New song

As was said in the thread:
"I've just finished putting a new song together. I'm thinking that I need something in the middle of the song so it's still somewhat of a work in progress. I'm thinking that I could put something extra in the middle of the song but I'm not sure what. Extra guitar effects? Spoken poetry? Gotta lot of ideas and have the resources, just not sure what to put there. What do you think?"
coderx75

This is the GUI I've been working on for Tech. Everything is based off of a single Class, CGUIObject. Which commands all the basic behavior of the GUI. It's platform independent and Graphics API dependent. I've extended it to other basic GUI objects, such as window, checkbox, number field, text field, button, etc.

In the background is a simple tringle in motion. The GUI and tringle/background color are on seperate threads. The triangle is anti-aliased.
coderx75

ENOUGH ALREADY!!!

I've been spending entirely too much time lately doing home-improvie type things... and partying. I said to myself, "Self, you should really take a break until the weekend so you can get some programming done." And Self said, "Uhhh, I like gravy." So, it's settled. I'm lighting the candles, warming up the scented oils, putting on that red silk robe and throwin' on some Barry White. The computer and I are gonna have the place to ourselves tonight. [wink]

I've still got code to organize. There's entirely too much test code floating around. Tonight, I'll put everything in it's permanent place and do some tweaks.
coderx75
Since they change over to the Christmas pattern, my background on my entries went to the background of the page contents. Damn.

Anywho, it's the holidays and there ain't a chance in hell at making progress. The multi-threaded architecture is done. It works just as well as before but now I don't have to be kept up at night with thoughts of the system interrupting user input.


Since I feel so guilty for being a lazy-ass, I'll make myself feel better by bringing a few chuckles:

Top Thirty Chuck Norris Facts
coderx75

Creepin' along

I made a pretty stupid mistake. I'm pretty new at multi-threading... and it shows. I've divided up my application into separate parts to be threaded: physics, video, even the GUI (see previous entries). However, I put my input code in the main application. WTF? I've gone through all this trouble to keep input and GUI from from experiencing slow-downs but I put the input in the main application. What happens during system slow-downs? Reading the harddrive, for instance? GAH!

So, tonight I created a new thread and placed the input routines within it. I'm using a mediator to communicate with it. It actually helped the asynchronous GUI rendering by making it refresh smoothly. Go me. Anywho, I'm just cleaning up code this week and throwing down some comments like a good programmer should do. More later! (I know, the suspense is excruciating)
coderx75
SUCCESS! My graphics engine is now multi-threaded! This means that the GUI and game rendering run on seperate threads and if the game bogs down (< 16 fps) the GUI and mouse pointer doesn't! I haven't yet seen a game that does this but mine shall. =D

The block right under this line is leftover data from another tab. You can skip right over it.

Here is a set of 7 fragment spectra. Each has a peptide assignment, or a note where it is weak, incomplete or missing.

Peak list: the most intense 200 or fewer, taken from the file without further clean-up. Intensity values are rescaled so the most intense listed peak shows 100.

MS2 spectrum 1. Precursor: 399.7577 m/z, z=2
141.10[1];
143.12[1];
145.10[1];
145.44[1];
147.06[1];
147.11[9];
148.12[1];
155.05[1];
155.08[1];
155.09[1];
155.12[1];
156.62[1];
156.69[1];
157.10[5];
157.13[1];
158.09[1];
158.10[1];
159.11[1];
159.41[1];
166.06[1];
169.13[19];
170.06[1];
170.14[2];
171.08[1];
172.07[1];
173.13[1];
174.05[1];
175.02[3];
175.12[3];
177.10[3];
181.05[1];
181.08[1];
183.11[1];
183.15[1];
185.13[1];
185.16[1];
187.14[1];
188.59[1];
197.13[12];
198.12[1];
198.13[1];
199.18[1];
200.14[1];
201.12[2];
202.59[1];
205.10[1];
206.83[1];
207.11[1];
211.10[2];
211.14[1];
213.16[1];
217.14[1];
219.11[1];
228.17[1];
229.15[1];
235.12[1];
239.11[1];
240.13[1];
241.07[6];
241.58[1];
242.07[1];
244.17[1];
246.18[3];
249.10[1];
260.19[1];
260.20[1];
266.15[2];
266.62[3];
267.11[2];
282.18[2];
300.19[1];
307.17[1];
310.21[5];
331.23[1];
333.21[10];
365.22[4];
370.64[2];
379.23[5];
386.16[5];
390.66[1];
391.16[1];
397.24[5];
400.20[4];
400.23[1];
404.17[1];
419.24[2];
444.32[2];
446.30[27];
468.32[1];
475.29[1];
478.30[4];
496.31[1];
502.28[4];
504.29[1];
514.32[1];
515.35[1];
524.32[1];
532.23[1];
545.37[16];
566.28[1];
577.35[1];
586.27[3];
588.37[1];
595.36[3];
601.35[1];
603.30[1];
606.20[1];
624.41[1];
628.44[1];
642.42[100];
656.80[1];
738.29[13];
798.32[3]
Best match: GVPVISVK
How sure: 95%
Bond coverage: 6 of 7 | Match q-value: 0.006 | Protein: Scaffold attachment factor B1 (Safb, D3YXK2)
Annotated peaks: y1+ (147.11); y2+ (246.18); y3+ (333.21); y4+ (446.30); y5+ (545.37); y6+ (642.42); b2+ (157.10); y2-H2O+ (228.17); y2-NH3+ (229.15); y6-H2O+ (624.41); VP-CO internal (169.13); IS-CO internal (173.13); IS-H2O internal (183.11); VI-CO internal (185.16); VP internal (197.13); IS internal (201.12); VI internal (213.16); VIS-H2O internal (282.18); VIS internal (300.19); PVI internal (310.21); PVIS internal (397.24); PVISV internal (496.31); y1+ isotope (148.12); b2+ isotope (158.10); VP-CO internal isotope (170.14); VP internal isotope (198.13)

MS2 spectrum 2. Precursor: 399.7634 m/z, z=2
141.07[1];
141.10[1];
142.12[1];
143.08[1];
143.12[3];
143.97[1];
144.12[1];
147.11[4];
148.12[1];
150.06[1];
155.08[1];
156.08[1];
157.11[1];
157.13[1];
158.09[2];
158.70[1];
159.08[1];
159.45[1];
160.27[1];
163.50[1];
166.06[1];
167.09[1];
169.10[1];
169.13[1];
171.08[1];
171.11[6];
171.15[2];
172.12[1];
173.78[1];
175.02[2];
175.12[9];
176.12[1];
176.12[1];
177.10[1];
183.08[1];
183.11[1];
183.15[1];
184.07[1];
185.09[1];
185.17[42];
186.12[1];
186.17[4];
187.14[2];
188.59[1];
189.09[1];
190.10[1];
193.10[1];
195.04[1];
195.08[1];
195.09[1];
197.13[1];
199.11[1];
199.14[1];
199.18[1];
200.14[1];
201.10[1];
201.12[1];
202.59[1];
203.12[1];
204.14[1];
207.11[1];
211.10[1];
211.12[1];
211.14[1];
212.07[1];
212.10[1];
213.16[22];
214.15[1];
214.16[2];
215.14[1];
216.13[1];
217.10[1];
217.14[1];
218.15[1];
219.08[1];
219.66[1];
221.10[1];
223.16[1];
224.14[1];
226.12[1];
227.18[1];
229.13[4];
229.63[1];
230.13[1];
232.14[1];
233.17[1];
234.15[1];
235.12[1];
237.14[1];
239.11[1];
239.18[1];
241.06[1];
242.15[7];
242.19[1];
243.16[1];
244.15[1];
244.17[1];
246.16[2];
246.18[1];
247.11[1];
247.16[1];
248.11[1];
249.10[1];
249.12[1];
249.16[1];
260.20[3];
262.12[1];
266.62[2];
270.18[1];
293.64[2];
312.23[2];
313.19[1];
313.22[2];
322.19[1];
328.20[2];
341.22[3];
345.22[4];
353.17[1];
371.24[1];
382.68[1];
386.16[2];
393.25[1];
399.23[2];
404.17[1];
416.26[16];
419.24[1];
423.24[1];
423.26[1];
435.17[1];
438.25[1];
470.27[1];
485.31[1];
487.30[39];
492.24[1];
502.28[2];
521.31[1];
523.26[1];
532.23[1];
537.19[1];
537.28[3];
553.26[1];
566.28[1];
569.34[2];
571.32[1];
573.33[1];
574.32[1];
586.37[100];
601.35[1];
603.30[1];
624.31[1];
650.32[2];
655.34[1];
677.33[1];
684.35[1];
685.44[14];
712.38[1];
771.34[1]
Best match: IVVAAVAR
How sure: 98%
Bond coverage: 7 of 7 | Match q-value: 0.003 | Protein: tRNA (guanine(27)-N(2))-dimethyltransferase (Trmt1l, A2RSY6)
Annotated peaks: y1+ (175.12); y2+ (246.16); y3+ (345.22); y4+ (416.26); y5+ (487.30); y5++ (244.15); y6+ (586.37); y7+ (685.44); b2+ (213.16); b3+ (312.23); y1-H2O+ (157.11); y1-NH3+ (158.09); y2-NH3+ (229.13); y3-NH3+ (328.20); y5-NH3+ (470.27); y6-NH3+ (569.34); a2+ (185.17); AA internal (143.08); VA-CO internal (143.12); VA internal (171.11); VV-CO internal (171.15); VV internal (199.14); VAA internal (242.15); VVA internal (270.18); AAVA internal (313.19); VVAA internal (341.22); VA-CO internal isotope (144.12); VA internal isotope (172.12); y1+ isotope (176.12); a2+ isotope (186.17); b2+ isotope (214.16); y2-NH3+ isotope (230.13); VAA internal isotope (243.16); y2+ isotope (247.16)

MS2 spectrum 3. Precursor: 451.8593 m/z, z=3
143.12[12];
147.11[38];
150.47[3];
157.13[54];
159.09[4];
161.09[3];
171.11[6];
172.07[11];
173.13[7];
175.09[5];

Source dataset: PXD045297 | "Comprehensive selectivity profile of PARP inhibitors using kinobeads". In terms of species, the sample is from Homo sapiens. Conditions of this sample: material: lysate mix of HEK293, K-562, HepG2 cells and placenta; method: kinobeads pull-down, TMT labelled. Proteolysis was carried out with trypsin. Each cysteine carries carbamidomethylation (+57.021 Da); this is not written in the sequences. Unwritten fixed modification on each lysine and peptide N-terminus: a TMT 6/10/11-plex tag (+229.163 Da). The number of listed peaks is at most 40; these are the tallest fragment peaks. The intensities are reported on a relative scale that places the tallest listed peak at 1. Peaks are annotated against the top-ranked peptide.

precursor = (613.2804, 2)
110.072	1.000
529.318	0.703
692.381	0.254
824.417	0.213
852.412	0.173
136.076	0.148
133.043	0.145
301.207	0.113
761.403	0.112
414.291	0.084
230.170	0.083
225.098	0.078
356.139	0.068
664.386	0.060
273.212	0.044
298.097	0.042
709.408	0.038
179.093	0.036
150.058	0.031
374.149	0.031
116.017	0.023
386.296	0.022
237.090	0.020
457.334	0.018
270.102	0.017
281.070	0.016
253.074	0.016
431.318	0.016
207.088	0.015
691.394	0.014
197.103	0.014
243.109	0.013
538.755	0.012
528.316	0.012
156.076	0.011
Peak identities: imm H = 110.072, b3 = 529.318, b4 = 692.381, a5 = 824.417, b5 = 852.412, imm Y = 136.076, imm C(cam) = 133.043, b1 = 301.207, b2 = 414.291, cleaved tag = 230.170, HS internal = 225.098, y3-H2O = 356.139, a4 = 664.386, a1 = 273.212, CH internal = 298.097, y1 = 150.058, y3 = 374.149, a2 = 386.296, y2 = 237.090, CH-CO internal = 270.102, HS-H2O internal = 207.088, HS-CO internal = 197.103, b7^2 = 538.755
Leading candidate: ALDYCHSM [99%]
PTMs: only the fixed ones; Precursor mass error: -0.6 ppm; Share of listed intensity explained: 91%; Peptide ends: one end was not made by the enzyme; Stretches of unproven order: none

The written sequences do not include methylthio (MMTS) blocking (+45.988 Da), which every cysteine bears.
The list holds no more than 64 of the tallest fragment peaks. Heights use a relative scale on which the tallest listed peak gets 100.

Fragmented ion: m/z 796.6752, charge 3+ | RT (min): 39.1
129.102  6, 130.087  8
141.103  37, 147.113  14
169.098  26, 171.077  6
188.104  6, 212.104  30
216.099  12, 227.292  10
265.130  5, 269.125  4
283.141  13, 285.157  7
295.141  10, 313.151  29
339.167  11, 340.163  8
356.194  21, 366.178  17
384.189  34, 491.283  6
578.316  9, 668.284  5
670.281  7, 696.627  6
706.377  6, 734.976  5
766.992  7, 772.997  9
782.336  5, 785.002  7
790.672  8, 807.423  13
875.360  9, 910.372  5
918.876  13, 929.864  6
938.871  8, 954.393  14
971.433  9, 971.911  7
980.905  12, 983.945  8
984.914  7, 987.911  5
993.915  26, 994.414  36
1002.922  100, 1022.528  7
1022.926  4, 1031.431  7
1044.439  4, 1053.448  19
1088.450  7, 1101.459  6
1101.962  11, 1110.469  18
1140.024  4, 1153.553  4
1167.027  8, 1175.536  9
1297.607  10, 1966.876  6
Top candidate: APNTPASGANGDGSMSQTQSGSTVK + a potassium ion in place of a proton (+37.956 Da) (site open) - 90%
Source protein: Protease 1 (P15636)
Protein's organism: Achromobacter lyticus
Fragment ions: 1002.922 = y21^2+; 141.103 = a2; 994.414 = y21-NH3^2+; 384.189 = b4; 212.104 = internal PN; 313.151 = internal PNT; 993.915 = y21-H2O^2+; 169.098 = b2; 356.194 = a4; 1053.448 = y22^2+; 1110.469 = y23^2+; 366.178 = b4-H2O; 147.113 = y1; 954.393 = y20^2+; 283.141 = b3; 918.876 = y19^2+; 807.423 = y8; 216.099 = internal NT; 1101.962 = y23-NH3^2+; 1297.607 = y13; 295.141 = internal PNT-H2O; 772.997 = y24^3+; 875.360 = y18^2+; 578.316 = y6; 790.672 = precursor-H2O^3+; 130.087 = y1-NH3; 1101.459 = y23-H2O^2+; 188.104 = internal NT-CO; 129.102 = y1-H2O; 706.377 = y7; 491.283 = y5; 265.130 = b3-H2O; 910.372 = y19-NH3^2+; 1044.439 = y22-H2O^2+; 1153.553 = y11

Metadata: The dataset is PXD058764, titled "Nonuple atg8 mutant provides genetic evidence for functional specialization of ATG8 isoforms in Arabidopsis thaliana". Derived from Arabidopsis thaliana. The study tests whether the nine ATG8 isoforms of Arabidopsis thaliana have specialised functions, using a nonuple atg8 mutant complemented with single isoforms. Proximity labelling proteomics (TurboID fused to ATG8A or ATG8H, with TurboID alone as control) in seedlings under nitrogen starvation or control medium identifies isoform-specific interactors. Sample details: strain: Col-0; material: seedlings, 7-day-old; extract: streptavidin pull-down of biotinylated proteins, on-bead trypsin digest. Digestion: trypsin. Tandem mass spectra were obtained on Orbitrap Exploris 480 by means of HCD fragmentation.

For now, I'm just cleaning up my multi-threading code and putting all components of the game in their rightful threads. The application is doing nothing but checking for the exit action so that it may kill all threads, clean up whatever's left over and exit to system gracefully.

-----------------------------------------------------

The new house is still a major (but necessary) distraction. Today, we spent the day doing some patch work so that we can be ready to paint next week. We're also doing a little electrical work. It's an old house and uses aluminum instead of copper. Therefore, I have to prep the contacts (so they don't corrode, arc and burn the place down... kind of important).

Still working on getting us some screenies of the new GUI in action. It's simple but pretty.
coderx75
The new video and GUI are FINALLY integrated into the game application! WOOHOO!!! I've been adding to and tweaking the framework architecture and I'm pretty happy with the results. My physics and video threads are now running and playing nice with the rest of the app. This is important for one VERY good reason...

I'm trying to implement a feature that I've never seen in a game before. We've all played games that get bogged down, and if it's a mouse driven game, it turns into mouse cursor HELL! Yes, the mouse cursor whips to and fro and your ass is getting handed to you. My idea was to put the GUI and the game rendering in two seperate threads, write to two different surfaces and combine them in the main thread. If one isn't updated, the old surface is drawn. So, if the game is knocked down to 1 FPS, there's no reason for the GUI and mouse to maintain a minimum 16 fps, allowing complete control in the toughest situations. Neat, huh?!

Well, it works! It's still in need of some refinement, but I'll have that done before the weekend is out. Also, this weekend, I'm going to add the screenshot feature so I can post some evidence that I'm actually doing something. ;-)

One more thing... I've finally changed my gay-as-hell icon to a cool shot of me playing guitar on stage. AW YOU READY TO BLOODY RAWK AND ROWL?!?!?! Didn't think so...

Peace
coderx75
Had a party at the new house this weekend! w00t! Obviously, I didn't get any work done... Sorry, PC! Now that the hangover's passed, I can get back to work. ;-)

Not a whole lot to report. I've got all the parts of my framework complete. Over the next week, I'll be putting everything together which includes incorporating the GUI and building the new console. Interface designs to be posted soon. =)